January 2006

Small .45s for Concealed Carry: Light DA Versus Single Action

Para Ordnance scores a hit with its CCO LDA pistol, but a similar, previously tested DA gun sells for hundreds less. Springfield Armory’s Micro proves finicky with some test ammo.

A lot of shooters still like a small, concealable .45, but they wonder about simplicity in operation: i.e., should they stick with the tried-and-true single-action 1911 cocked-and-locked formula, or go to a double-action trigger? In this test we will look at two competing ways to conceal and deliver the .45 ACP using a smaller-sized handgun, and also see how two new guns stack up against a previously tested gun of similar size and operation.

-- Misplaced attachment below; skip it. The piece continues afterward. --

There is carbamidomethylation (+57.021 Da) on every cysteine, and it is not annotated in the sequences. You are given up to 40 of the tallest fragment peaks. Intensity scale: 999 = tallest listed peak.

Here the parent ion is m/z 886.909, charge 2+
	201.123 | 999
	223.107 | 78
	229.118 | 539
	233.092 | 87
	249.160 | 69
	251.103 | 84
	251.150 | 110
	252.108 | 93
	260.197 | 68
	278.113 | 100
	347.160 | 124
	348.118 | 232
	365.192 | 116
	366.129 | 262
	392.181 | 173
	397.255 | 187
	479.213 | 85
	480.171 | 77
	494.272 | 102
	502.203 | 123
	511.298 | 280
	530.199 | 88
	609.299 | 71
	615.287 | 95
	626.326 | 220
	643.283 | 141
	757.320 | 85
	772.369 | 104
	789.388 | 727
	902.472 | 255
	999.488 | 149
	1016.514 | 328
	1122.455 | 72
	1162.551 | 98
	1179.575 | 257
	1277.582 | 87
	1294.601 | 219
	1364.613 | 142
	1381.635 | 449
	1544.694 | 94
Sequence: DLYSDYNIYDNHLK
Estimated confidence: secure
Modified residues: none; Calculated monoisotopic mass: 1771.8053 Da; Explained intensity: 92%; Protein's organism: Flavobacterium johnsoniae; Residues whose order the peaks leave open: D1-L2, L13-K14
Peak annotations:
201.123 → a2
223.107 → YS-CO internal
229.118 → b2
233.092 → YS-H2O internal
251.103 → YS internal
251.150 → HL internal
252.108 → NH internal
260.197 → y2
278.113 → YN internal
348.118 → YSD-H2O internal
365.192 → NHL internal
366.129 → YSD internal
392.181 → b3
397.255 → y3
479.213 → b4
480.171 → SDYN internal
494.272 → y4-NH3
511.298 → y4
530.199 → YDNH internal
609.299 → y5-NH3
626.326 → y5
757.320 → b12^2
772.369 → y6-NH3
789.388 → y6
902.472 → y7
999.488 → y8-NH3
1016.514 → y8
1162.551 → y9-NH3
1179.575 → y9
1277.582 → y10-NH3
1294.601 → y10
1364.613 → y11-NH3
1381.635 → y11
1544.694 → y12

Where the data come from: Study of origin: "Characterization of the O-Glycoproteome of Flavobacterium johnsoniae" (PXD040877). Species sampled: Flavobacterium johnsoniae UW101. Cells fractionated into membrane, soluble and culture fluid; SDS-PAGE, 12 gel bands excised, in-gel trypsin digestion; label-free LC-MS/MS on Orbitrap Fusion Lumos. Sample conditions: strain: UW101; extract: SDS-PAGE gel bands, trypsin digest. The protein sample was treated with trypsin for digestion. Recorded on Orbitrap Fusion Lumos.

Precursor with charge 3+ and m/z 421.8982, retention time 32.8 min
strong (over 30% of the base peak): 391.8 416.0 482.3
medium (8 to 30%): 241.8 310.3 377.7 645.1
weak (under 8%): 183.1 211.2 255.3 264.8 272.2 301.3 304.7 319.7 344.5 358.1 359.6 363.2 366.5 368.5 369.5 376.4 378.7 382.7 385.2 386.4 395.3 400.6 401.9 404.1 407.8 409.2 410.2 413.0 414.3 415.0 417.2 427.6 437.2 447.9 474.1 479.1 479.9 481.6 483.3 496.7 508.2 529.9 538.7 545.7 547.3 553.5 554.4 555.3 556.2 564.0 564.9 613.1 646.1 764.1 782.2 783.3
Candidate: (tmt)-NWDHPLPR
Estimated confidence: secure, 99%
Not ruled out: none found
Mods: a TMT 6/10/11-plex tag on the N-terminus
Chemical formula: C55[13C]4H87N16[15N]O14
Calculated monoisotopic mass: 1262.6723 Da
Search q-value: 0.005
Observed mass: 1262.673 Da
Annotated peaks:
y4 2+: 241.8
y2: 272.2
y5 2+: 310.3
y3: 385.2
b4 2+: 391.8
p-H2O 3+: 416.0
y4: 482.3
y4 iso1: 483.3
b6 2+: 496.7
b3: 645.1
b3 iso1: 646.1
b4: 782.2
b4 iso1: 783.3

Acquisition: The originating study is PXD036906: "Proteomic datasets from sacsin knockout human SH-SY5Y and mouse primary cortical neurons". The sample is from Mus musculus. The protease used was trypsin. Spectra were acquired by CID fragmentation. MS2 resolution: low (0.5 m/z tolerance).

Our fresh test products were the Springfield Armory Micro Compact LW Bi-Tone Operator, a traditional single-action 1911 greatly reduced in size from a full-size gun, $1,247. The second gun was a Para Ordnance CCO CWX745S, $1,049, a full-time double action.

We collected using a 15-yard sandbag rest, but we also tried rapid repeat fire to gauge how the guns would work straight out of the holster, looking in particular at how the difference in the triggers would affect accuracy, rapid fire capability, and safety. To test the guns, we shot self-defense loads from Winchester (185-grain FMJ and 230-grain SXT JHP rounds) and 200-grain TAP FPD hollowpoints from Hornady.

Also, we evaluated these products from a historical perspective, gauging how they fared against a top-ranked gun we’ve already tested and liked. If the new guns offer performance equal to or better than what we’ve already seen, then they’ll get our nod here. If not, we’ll tell you what guns are better buys, and why.

Here’s what we found:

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